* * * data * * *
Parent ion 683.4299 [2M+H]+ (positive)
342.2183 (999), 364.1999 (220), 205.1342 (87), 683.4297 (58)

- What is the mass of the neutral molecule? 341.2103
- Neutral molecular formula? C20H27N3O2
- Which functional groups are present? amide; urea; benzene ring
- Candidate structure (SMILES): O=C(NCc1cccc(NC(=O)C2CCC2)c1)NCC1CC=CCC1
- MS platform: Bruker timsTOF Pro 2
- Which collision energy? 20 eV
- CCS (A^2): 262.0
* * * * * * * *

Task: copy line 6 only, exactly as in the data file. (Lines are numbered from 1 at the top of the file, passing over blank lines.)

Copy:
- Candidate structure (SMILES): O=C(NCc1cccc(NC(=O)C2CCC2)c1)NCC1CC=CCC1